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I currently use pretty exclusively the PHP stream context functionality (see http://us2.php.net/manual/en/function.stream-context-create.php) to access HTTP resources and I've been able to successfully use it to do PUTs, DELETEs, POSTs, manage cookies and do just about everything I've needed to do. I originally started using it because I had SSL issues with earlier Debian PHP cURL builds (there was an OpenSSL double-initialization issue within the Apache process that errored out when trying to access SSL urls): those are probably fixed now but I've not had occasion to go back.

In discussions with a friend he contended that the cURL api is faster/better so I wanted to ask: is there any definite experience/knowledge about which option is superior, and in what ways?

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  • cURL is usually speedier with request processing. But I wouldn't classify the API as "better". Why are you using the raw fopen/stream functions instead of a HTTP utility class?
    – mario
    May 17, 2011 at 3:28
  • Laziness, mostly: I wrote a chunk of code 2 years ago and have been copy-pasting it everywhere I need it, and its quite frankly so few lines of code usually that I didn't bother wrapping it.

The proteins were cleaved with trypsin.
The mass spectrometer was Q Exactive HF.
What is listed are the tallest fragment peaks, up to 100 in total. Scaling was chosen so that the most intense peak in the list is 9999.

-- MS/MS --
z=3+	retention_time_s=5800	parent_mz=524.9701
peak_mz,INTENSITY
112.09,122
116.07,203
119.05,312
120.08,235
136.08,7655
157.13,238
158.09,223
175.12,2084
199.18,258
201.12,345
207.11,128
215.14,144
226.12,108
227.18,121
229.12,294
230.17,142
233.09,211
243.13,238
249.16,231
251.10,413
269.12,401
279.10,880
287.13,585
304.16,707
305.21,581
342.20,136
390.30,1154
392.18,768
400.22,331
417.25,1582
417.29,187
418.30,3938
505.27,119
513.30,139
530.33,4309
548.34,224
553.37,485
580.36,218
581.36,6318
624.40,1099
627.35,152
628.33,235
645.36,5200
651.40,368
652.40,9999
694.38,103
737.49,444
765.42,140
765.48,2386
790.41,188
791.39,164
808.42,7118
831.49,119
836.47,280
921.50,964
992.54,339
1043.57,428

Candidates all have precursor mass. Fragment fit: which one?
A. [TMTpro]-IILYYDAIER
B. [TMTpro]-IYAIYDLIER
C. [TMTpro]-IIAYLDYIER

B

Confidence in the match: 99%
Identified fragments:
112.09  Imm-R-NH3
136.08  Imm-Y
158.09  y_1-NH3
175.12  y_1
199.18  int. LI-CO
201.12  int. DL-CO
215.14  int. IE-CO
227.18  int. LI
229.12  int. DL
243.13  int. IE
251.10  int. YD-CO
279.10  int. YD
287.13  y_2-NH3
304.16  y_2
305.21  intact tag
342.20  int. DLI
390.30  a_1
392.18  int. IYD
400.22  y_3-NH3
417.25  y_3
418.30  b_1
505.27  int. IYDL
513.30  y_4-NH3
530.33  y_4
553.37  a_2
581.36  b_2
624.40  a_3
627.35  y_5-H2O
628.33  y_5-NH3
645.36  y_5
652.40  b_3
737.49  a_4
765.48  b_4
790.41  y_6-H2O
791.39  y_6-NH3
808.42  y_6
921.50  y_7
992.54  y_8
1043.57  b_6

– Femi
    May 17, 2011 at 3:32

2 Answers 2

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Streams are pretty neat in my experience. You probably know it already, but here's a post on streams with a twist in case not:

http://fabien.potencier.org/article/44/php-iterators-and-streams-are-awesome

Curl is nice and fast, and simple; but I honestly wouldn't prefer one or the other for performance reasons. I've never measured but I doubt it makes that much of a difference in comparison with the overhead of doing a remote request in the first place.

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  • Didn't know about the iterator bits, and the S3 stream wrapper is quite nifty: will have to dig into that. Thanks for the answer.
    – Femi
    May 17, 2011 at 3:29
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In regards to performance, cURL wins by a lot consistently. I won't deny that it's harder to use and it might not matter for general use, but the difference was pretty dramatic and I thought it was worth pointing out.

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  • 2
    Please also see the second answer for results that relativize "a lot".
    – mario
    May 17, 2011 at 3:30
  • Yeah, I did see that; the fact that the tests were run a year apart doesn't help the earlier one's case. Nonetheless, the end head-to-head result is the same. I did update my answer to reflect that though. May 17, 2011 at 3:34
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    This was 6 years ago. Does it still hold true now that PHP has gone through one major and several minor revisions?
    – GordonM
    Aug 7, 2017 at 7:50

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